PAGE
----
Psychology Dictionary of Arguments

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 Metaphors - Psychology Dictionary of Arguments
Metaphor: a metaphor is the transmission of a linguistic expression into a different context than that in which it was expected. The expectation results from the frequency of previous uses in certain contexts. Through the transmission an expression, which is actually expected at this place in the speech, is replaced. The condition for replacement is a certain similarity between the characteristics of the old and the new expression required for understanding. The improbability of the appearance of the new expression is a condition for the rhetorical effect of the metaphor.
Annotation: The above characterizations of concepts are neither definitions nor exhausting presentations of problems related to them. Instead, they are intended to give a short introduction to the contributions below. – Lexicon of Arguments.
Author Item    More concepts for author
Aristotle Metaphors   Aristotle
Black, Max Metaphors   Black, Max
Cognitive Linguistics Metaphors   Cognitive Linguistics
Davidson, Donald Metaphors   Davidson, Donald
Deacon, Terrence W. Metaphors   Deacon, Terrence W.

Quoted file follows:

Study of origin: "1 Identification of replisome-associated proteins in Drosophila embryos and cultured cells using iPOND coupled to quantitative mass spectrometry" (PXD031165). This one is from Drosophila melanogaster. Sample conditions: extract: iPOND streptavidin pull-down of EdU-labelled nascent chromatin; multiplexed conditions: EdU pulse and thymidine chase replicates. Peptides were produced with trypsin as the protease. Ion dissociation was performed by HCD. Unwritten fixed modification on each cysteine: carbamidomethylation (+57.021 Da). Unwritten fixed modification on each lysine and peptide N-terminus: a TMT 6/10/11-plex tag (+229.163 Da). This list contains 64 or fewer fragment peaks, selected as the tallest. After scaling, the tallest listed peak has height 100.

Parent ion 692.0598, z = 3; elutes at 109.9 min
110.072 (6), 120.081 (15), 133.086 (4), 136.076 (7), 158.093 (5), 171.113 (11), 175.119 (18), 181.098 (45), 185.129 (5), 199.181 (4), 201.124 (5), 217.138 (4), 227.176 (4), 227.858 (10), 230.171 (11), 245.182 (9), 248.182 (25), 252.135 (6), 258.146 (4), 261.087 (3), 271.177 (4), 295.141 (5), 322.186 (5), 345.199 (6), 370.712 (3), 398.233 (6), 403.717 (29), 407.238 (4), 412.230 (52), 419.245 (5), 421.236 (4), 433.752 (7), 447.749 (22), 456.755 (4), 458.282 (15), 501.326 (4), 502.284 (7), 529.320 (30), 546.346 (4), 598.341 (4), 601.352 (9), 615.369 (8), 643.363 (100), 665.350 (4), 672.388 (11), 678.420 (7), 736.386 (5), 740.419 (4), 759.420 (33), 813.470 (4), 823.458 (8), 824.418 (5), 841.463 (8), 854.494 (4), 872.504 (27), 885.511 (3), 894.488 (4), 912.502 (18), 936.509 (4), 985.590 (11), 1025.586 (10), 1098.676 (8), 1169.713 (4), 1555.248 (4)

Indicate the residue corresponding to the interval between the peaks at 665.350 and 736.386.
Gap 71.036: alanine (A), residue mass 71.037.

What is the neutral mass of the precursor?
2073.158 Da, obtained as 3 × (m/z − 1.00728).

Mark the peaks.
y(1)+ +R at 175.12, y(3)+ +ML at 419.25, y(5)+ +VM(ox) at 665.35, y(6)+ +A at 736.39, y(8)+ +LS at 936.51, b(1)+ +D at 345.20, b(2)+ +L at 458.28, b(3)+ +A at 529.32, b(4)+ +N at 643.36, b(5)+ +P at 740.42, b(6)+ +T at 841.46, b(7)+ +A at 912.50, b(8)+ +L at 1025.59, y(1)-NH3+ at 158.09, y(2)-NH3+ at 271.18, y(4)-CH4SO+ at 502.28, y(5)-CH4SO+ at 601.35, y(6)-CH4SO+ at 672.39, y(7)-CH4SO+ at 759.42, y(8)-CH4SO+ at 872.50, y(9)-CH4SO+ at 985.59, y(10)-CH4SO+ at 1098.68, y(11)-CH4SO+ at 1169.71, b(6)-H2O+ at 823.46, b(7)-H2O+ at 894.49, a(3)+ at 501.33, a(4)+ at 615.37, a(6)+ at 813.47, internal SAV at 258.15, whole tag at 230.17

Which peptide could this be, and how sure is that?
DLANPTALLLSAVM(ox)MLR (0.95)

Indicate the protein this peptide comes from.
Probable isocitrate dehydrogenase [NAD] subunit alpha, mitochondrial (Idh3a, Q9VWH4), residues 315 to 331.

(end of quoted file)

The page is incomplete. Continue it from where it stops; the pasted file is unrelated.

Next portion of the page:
Eco, Umberto Metaphors   Eco, Umberto
Gadamer, Hans-Georg Metaphors   Gadamer, Hans-Georg
Gärdenfors, Peter Metaphors   Gärdenfors, Peter
Goodman, Nelson Metaphors   Goodman, Nelson
Habermas, Jürgen Metaphors   Habermas, Jürgen
Jackendoff, Ray Metaphors   Jackendoff, Ray
Lakoff, George Metaphors   Lakoff, George
Nietzsche, Friedrich Metaphors   Nietzsche, Friedrich
Ricoeur, Paul Metaphors   Ricoeur, Paul
Rorty, Richard Metaphors   Rorty, Richard
Searle, John R. Metaphors   Searle, John R.
Sokal, Alan Metaphors   Sokal, Alan
Weizenbaum, Joseph Metaphors   Weizenbaum, Joseph

Authors A   B   C   D   E   F   G   H   I   J   K   L   M   N   O   P   Q   R   S   T   U   V   W   Z  

Concepts A   B   C   D   E   F   G   H   I   J   K   L   M   N   O   P   Q   R   S   T   U   V   W   Y   Z  

Ed. Martin Schulz, access date 2024-05-27